BWV 75 Die Elenden sollen essen
First Sunday after Trinity.
Poet unknown, possibly Christian Weiss.
1. Ps. 22:27; 7. Samuel Rodigast, verse 5 of "Was Gott tut, das ist wohlgetan," 1674 (Fischer-Tümpel, IV, #467); 14. Samuel Rodigast, last verse of "Was Gott tut, das ist wohlgetan."
30 May 1723, Leipzig.
BG 18; NBA I/15.
1. Chorus [Dictum] (S, A, T, B)
The hungering shall be nourished till they be sated, and they who desire
the Lord shall tell his praises. And your heart shall evermore flourish.
2. Recit. (B)
What use is purple's majesty
3. Aria (T)
My Jesus shall be all I own!(2)
Himself my most exalted wealth,
And this his Spirit's fire of love
My most delicious wine of joy.
4. Recit. (T)
5. Aria (S)
I take up my sadness with gladness to me.
With patience endureth
Be taken by angels above.
6. Recit. (S)
A conscience clear hath God provided
7. Chorale (S, A, T, B)
What God doth, that is rightly done;
9. Recit. (A)
Just one thing grieves
10. Aria (A)
Jesus makes my spirit rich.
11. Recit. (B)
Who bides in Christ alone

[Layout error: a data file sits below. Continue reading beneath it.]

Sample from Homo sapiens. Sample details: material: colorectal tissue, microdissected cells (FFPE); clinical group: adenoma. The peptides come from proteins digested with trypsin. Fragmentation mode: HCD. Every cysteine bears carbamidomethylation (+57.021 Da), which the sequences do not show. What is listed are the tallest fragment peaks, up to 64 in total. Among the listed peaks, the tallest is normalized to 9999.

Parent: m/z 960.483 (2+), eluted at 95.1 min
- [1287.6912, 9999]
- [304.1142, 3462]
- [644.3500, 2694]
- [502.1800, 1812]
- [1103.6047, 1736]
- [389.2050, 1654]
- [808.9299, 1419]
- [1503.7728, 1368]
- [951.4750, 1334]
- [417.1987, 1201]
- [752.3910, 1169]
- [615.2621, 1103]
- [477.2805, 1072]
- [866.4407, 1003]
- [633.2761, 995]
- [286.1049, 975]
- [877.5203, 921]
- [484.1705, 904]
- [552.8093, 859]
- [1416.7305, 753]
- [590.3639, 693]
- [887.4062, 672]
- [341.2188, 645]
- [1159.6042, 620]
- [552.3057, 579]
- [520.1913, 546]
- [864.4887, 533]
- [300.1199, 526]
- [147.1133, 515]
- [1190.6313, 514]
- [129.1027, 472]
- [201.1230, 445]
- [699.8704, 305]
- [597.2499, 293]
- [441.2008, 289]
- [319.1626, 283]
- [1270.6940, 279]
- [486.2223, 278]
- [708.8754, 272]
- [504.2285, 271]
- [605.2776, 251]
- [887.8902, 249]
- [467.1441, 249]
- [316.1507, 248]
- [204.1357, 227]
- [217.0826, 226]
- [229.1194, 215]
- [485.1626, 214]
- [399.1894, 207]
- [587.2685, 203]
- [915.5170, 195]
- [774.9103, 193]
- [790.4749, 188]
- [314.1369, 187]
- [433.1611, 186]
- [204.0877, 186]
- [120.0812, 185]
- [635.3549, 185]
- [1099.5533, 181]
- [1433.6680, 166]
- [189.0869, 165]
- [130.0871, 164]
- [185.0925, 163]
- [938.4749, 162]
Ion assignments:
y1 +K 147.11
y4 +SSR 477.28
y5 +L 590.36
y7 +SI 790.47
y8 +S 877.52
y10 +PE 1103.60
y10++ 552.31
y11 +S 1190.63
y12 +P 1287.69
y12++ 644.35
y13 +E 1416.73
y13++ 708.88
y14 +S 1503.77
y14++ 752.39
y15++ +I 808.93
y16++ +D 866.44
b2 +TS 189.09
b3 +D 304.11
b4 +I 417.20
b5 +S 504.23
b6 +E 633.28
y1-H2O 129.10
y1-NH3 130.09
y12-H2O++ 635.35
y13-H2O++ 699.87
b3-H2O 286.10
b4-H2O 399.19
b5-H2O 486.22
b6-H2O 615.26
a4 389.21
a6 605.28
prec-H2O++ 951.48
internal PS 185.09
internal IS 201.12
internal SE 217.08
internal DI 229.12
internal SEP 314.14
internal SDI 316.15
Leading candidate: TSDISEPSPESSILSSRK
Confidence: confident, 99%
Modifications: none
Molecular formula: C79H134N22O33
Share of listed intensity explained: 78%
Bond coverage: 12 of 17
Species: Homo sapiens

12. Aria (B)
From which mine own have risen,
Engulf me altogether,
Because he loveth me.
13. Recit. (T)
O poorness which no wealth can match!
14. Chorale (S, A, T, B)
What God doth, that is rightly done,
1. It is curious that there are several stylistic and thematic features of this cantata which are characteristic of Salomo Franck. Among them is this noun series with asyndeton. The central theme, which Dürr calls the "Gegensatz Armut--Reichtum," is also Franckian.
2. This translation of Augustine's mihi omnia Jesus was a life-motto of Salomo Franck. Cf. also BWV 132/5:
Roten Purpur, weiße Seide,
Diese sind der Christen Staat.
3. Cf. non est mortale quod opto, the other life-motto of Salomo Franck, and Z. P. Ambrose in BACH (1982), pp. 20-22.
4. I.e., in heaven.
5. For the ameliorative metamorphosis with paronomasia, a favorite technique of Franck, see BWV 21/10 and BWV 146/footnote 2.
© Copyright Z. Philip Ambrose